Close the Gate
Be kind and compassionate to one another, forgiving each other, just as in Christ God forgave you.
My friend grew up on a farm, and she once told me that her sole responsibility was to close the gate behind her. That way the livestock couldn't backtrack into a field of alfalfa. All she had to do was close the gate behind her.
Back then she thought gate closing was boring work—just a whole lot of waiting, then something happened. She discovered that while gate closing isn't prestigious or exciting, it's vitally important.
On the path to wellness and wholeness, there are many gates to close. Closing the gate means not leaving loose ends hanging.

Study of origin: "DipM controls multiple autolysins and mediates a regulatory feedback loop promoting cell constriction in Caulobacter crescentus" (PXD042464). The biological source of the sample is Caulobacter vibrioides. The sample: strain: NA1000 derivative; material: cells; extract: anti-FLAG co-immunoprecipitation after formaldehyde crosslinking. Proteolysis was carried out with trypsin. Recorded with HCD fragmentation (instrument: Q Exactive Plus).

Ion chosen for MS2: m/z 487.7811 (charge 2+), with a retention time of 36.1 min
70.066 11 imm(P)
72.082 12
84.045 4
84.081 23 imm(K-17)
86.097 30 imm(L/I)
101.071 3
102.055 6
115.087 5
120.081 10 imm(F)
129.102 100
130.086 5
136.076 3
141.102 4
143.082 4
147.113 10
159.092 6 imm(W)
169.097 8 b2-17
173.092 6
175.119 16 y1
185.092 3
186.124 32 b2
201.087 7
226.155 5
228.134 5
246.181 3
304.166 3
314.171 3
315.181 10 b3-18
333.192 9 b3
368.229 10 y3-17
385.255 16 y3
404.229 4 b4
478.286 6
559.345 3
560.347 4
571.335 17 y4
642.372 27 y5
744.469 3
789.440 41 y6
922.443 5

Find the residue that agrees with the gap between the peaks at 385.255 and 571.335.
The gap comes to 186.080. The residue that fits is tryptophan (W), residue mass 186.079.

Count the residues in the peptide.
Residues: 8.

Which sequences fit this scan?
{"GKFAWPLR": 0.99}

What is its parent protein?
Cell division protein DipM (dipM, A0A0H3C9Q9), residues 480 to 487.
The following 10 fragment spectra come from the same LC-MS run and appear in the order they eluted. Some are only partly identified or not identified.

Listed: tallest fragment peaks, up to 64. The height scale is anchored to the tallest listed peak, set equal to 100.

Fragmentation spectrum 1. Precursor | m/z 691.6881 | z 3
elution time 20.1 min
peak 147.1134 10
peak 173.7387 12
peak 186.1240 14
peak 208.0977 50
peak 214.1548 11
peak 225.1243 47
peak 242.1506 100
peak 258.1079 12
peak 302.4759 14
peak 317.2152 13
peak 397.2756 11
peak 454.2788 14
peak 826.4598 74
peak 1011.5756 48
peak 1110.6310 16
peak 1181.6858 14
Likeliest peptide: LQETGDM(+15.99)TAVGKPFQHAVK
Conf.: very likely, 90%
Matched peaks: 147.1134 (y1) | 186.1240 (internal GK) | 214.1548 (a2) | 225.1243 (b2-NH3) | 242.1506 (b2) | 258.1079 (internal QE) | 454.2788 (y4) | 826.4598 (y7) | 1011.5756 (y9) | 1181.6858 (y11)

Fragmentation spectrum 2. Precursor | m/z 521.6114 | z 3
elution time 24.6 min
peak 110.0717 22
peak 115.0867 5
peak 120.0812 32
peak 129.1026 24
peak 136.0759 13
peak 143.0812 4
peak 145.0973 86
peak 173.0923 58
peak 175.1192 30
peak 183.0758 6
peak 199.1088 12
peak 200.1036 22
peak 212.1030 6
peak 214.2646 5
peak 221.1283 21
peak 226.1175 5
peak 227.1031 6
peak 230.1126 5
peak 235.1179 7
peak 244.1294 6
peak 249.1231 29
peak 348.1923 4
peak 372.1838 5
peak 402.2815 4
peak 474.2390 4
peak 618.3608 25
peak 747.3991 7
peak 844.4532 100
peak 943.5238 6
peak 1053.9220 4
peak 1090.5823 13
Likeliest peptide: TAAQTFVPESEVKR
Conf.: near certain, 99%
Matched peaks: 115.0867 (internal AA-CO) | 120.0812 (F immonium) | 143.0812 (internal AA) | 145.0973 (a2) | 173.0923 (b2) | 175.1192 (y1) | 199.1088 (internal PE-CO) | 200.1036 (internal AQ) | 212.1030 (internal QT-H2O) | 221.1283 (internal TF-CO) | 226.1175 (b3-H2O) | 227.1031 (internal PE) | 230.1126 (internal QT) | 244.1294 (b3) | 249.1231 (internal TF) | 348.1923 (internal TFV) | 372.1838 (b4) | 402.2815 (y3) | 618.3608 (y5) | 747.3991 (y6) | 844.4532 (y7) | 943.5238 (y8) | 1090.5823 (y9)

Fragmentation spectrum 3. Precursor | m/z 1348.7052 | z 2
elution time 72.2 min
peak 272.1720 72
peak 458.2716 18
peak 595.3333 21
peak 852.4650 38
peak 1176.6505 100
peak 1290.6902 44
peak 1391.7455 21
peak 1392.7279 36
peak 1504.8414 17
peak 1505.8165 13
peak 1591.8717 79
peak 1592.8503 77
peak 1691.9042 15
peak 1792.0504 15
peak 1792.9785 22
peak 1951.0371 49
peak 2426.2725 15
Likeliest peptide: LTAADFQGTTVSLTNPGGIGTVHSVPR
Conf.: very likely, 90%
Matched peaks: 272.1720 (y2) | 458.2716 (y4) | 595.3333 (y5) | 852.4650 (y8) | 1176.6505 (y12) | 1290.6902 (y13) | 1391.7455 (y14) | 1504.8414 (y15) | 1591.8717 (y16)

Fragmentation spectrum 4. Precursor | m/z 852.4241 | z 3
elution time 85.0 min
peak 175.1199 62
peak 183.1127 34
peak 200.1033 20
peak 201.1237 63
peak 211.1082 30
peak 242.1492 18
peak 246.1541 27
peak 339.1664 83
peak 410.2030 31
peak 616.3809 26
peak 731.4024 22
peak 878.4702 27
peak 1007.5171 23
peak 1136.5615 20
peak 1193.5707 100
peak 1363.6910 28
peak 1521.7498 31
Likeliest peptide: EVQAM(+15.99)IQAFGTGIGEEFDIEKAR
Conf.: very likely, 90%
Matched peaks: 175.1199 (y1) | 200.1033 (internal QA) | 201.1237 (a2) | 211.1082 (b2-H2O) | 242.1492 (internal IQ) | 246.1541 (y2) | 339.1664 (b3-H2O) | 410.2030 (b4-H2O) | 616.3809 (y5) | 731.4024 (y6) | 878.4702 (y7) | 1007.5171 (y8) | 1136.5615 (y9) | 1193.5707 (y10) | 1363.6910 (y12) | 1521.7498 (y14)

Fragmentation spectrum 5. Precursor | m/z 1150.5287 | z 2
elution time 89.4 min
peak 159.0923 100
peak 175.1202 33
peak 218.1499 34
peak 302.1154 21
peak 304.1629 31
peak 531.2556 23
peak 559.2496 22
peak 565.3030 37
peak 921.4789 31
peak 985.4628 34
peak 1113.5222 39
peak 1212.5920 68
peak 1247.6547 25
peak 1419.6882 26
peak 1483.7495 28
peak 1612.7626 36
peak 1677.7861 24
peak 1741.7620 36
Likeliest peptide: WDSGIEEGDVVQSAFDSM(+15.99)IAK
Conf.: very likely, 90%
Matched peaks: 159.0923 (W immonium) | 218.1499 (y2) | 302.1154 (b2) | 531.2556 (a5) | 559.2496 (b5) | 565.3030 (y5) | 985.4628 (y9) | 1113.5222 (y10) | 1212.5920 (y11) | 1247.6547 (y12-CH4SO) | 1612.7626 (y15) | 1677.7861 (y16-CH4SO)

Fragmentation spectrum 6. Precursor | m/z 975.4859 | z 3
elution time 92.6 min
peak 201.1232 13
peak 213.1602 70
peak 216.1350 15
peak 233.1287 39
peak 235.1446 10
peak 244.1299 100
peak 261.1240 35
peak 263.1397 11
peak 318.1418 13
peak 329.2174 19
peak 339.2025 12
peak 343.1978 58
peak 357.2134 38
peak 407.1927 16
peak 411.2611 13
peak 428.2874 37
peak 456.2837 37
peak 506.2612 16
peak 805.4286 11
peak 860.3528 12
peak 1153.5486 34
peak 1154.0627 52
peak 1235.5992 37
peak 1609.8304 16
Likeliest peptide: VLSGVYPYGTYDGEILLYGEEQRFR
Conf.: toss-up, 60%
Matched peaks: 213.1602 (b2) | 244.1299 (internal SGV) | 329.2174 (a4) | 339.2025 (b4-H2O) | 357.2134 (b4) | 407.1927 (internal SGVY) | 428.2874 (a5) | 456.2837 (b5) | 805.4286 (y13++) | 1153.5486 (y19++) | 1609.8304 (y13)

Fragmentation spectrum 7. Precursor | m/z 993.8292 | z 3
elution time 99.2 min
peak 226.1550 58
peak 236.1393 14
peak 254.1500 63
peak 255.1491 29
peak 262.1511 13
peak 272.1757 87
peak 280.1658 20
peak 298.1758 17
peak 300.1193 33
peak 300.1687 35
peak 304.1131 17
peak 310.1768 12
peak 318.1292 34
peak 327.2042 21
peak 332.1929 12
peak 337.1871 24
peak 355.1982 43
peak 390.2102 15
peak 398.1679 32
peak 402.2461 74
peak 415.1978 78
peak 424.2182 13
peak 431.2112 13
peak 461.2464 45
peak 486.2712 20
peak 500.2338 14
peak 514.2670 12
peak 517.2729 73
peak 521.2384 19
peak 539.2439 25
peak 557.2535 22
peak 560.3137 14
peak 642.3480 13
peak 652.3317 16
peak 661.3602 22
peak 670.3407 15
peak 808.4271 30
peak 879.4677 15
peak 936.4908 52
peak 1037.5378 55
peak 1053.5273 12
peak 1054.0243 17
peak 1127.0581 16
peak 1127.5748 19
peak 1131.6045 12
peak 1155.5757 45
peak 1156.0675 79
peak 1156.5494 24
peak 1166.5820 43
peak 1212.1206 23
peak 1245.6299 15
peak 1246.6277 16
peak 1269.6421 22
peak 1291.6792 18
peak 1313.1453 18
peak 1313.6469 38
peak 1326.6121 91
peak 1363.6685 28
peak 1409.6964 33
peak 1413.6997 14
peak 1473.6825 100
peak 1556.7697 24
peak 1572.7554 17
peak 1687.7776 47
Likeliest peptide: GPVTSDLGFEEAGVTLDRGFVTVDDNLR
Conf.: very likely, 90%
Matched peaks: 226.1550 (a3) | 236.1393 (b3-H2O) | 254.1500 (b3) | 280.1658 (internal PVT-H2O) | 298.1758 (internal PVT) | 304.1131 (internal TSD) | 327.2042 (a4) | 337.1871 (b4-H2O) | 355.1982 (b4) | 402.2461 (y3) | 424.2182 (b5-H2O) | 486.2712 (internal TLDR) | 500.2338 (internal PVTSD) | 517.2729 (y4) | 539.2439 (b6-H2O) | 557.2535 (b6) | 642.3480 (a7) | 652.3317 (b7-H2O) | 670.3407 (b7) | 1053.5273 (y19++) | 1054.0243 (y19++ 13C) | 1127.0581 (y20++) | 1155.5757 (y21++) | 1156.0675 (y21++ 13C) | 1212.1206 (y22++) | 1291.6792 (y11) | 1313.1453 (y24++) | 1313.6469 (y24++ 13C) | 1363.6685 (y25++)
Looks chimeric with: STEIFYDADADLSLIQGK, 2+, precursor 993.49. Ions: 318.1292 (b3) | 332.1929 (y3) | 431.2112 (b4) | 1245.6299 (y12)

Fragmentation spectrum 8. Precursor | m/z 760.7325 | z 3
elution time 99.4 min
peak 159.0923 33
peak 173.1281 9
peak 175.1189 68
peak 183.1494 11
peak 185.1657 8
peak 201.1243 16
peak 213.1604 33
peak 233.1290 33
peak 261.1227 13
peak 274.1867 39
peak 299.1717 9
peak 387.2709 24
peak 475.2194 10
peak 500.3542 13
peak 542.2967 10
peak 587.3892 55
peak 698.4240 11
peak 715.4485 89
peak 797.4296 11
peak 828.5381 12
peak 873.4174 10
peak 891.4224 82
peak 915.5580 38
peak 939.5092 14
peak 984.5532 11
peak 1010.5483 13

Are there people with whom you have loose ends? Do you need to return something you "borrowed?" Is there restitution or an overdue apology that might renew a relationship?
My friend's mom used to tell her, "Close the gates behind you." Most often she was talking about more than the field gate—she was talking about all the gates of life. What gates do you need to close?
The closing of a door can bring blessed privacy and comfort—the opening terror. Conversely, the closing of a door can be a sad and final thing—the opening a wonderfully joyous moment."
- Andy Rononey (1919 - )
Taken from The Life Recovery Devotional: Thirty Meditations from Scripture for Each Step in Recovery by Stephen Arterburn and David Stoop. Copyright © 1991 by Stephen Arterburn and David Stoop. Used by permission of Tyndale House Publishers, Inc. All rights reserved.